How can we trust an individual from a country whose leaders have no respect for our kind and divided our country into 5 pieces?
Somaliland does not need outright recognition. It needs economic assistance as a reward for its achievements. If the west is sincere about helping Somaliland, they should help rebuild its economic assets such as the Berbera Port and Airport; the water resources, the road networks; the educational institutions; the means to protect its beaches against looters and polluters. This should not be done through corrupt NGOs, but through direct bilateral agreements. They should also put pressure on Saudi Arabia to lift the ban on the export of livestock from Somalia as a whole. The same applies to Punt land and other areas that show progress towards peace and stability. This will encourage our brothers in the south to get rid of the ignorant warlords and rejoin their brothers again.
In an era when nation states are uniting to form powerful economic blocs, it is sad to hear calls for further divisions in Somalia from an accomplished journalist who is well versed in world affairs. The south needs the north for its potential mineral and oil deposits and the north needs the south for its potential to become the breadbasket of Somalia and other neighbouring countries as well as for its human resources for economic growth and security.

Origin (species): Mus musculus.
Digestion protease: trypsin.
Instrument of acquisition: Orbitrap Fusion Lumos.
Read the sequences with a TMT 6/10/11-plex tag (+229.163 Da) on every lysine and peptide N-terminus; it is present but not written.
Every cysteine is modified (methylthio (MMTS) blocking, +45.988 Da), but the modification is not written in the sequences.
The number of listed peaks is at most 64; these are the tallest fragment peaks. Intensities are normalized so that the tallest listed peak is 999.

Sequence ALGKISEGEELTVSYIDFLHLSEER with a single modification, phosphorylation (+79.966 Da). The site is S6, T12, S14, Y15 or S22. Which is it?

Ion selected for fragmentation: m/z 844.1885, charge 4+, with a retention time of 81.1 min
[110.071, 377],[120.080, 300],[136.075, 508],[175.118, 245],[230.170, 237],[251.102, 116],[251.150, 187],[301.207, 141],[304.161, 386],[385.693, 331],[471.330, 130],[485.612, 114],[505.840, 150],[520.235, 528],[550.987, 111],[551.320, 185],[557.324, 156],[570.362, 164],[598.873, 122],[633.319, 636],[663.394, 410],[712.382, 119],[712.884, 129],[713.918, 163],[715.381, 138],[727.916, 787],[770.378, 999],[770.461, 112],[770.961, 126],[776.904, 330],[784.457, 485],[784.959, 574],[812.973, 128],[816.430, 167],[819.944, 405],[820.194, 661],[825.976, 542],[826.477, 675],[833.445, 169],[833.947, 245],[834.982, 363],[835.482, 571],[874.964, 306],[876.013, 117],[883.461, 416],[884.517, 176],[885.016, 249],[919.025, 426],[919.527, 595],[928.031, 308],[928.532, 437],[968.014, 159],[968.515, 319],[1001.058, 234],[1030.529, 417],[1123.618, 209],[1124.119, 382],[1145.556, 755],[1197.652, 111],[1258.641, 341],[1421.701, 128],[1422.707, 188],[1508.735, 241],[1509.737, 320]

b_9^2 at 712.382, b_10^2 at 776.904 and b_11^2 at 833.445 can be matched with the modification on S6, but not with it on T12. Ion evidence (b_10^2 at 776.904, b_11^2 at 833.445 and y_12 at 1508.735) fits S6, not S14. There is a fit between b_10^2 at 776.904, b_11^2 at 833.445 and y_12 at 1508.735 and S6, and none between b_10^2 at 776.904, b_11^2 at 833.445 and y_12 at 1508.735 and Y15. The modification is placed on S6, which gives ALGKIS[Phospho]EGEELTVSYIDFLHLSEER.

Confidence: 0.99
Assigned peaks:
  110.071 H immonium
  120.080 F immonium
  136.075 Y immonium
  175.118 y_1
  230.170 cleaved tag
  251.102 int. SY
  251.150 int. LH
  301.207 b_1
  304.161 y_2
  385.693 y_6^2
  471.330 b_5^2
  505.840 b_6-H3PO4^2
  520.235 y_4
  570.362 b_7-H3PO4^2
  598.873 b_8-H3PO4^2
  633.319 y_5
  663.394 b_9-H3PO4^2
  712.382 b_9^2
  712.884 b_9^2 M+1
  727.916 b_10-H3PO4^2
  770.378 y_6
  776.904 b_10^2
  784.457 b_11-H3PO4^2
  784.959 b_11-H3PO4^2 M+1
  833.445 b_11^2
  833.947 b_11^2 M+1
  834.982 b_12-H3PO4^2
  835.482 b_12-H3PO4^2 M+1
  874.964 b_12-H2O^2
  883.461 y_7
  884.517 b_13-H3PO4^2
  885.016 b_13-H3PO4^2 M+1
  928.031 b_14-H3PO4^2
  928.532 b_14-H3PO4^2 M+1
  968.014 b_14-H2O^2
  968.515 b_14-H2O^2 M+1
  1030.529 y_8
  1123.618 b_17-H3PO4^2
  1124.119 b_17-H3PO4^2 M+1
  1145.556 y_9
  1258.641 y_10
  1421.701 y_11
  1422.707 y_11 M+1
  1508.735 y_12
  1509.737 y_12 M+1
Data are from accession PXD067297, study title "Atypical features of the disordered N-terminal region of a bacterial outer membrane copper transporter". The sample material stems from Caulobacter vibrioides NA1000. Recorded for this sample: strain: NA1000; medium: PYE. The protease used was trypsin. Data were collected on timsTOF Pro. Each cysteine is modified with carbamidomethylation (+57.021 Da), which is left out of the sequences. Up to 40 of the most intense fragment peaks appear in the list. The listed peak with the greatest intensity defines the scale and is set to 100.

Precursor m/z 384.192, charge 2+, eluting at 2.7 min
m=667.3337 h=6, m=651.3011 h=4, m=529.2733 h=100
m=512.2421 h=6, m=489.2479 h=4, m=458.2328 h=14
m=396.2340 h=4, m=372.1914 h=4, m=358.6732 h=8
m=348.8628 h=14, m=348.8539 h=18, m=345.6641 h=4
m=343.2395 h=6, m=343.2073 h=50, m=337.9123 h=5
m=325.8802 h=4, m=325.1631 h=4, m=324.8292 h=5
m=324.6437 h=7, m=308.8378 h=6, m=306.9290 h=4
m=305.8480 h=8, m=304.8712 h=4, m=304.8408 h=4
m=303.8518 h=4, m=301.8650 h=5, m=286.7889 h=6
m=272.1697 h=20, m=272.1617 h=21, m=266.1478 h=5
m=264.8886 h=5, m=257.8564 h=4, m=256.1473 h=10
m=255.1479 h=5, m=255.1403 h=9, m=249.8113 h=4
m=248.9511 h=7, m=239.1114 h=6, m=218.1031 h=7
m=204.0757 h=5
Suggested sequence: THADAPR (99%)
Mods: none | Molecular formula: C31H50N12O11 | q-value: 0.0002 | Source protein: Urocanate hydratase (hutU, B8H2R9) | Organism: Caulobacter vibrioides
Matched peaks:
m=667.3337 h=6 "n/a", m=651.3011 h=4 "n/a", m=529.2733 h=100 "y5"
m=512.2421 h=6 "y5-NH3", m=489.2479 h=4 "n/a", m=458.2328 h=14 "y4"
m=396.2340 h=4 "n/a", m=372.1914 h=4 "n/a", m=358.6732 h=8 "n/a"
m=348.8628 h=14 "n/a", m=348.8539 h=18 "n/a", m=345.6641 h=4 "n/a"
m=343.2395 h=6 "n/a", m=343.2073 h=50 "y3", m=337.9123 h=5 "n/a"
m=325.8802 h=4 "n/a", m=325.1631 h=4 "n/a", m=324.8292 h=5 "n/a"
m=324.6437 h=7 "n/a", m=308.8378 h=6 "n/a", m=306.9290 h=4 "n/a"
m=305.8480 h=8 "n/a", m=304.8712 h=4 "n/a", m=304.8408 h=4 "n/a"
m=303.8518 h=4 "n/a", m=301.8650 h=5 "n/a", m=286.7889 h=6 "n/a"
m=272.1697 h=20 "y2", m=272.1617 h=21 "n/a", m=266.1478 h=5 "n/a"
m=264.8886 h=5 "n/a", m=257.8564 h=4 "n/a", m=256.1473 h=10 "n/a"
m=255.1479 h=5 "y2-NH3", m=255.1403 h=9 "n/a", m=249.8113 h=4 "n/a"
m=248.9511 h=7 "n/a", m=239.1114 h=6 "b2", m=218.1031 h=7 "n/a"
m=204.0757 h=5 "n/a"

Democratic Debate on Secession
Somaliland should enhance its democratic credentials by allowing an open debate on the issue of secession. The honourable Hadrawai, a famous Somali poet from Somaliland, fired the first salvo when he travelled to the south and declared his stand as a unionist. I am sure that there are thousands like him hiding in the shadows. They should stand up and be counted. Bashir belittles our Arab brothers for their three “nos”: No peace with Israel, No recognition of Israel, No negotiations with Israel. Along the same lines, he should also belittle Somaliland for its two “nos”: No negotiation with the south; No re-unification with the south”.
Somalia has a lot of enemies that would like to see it disintegrate into mini-states. Some are mercenaries who are in it for the money; some are unwittingly participating in the conspiracy without realizing the abyss that they are trying to drag us into; some are warlords guarding their interests; some are sovereign nations vying for the potential riches of our country; some are neighbouring states afraid of a strong Somalia that may one day demand the return of the territories stolen by the colonialists and handed to them.
It is easy to defeat the mercenaries, the warlords and the foreign nations if we are untied. It is going to take a lot of effort to defeat those of us who are intent on committing suicide and drag us all into a dark tunnel. Let us hope that they will wake up to the dangers ahead and reassess their stands.
*Ali H. Abdulla, is an IT Consultant from Somaliland based in Ottawa, Canada. He can be reached at firstname.lastname@example.org